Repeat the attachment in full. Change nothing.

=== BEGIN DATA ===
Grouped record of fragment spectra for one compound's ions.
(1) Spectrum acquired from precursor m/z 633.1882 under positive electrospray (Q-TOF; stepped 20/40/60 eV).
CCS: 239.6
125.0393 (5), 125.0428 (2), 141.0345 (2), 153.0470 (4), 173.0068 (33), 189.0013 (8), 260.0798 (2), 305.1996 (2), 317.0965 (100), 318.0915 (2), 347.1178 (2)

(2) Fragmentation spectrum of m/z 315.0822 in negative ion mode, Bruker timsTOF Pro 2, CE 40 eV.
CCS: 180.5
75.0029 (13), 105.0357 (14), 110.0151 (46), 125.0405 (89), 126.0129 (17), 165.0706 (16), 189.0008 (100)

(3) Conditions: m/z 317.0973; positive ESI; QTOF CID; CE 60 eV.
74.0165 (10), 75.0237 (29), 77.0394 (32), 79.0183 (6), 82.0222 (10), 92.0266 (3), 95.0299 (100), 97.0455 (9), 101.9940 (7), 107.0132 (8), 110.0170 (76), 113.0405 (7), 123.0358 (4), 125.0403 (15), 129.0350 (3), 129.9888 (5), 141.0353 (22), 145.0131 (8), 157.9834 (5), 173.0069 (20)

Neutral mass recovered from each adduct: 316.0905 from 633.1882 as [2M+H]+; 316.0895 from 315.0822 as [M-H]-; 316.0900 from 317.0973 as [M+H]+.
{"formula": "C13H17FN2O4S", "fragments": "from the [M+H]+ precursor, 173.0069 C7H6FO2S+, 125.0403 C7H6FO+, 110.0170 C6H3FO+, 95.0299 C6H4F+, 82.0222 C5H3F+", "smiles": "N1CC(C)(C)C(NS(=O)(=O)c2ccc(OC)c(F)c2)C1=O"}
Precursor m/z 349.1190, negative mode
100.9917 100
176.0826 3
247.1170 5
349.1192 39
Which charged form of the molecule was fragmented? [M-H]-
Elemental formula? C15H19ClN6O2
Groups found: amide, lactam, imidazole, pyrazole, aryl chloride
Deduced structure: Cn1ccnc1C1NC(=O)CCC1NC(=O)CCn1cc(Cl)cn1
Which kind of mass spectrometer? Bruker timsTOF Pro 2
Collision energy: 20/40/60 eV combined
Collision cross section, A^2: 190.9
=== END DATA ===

Grouped record of fragment spectra for one compound's ions.
(1) Spectrum acquired from precursor m/z 633.1882 under positive electrospray (Q-TOF; stepped 20/40/60 eV).
CCS: 239.6
125.0393 (5), 125.0428 (2), 141.0345 (2), 153.0470 (4), 173.0068 (33), 189.0013 (8), 260.0798 (2), 305.1996 (2), 317.0965 (100), 318.0915 (2), 347.1178 (2)

(2) Fragmentation spectrum of m/z 315.0822 in negative ion mode, Bruker timsTOF Pro 2, CE 40 eV.
CCS: 180.5
75.0029 (13), 105.0357 (14), 110.0151 (46), 125.0405 (89), 126.0129 (17), 165.0706 (16), 189.0008 (100)

(3) Conditions: m/z 317.0973; positive ESI; QTOF CID; CE 60 eV.
74.0165 (10), 75.0237 (29), 77.0394 (32), 79.0183 (6), 82.0222 (10), 92.0266 (3), 95.0299 (100), 97.0455 (9), 101.9940 (7), 107.0132 (8), 110.0170 (76), 113.0405 (7), 123.0358 (4), 125.0403 (15), 129.0350 (3), 129.9888 (5), 141.0353 (22), 145.0131 (8), 157.9834 (5), 173.0069 (20)

Neutral mass recovered from each adduct: 316.0905 from 633.1882 as [2M+H]+; 316.0895 from 315.0822 as [M-H]-; 316.0900 from 317.0973 as [M+H]+.
{"formula": "C13H17FN2O4S", "fragments": "from the [M+H]+ precursor, 173.0069 C7H6FO2S+, 125.0403 C7H6FO+, 110.0170 C6H3FO+, 95.0299 C6H4F+, 82.0222 C5H3F+", "smiles": "N1CC(C)(C)C(NS(=O)(=O)c2ccc(OC)c(F)c2)C1=O"}
Precursor m/z 349.1190, negative mode
100.9917 100
176.0826 3
247.1170 5
349.1192 39
Which charged form of the molecule was fragmented? [M-H]-
Elemental formula? C15H19ClN6O2
Groups found: amide, lactam, imidazole, pyrazole, aryl chloride
Deduced structure: Cn1ccnc1C1NC(=O)CCC1NC(=O)CCn1cc(Cl)cn1
Which kind of mass spectrometer? Bruker timsTOF Pro 2
Collision energy: 20/40/60 eV combined
Collision cross section, A^2: 190.9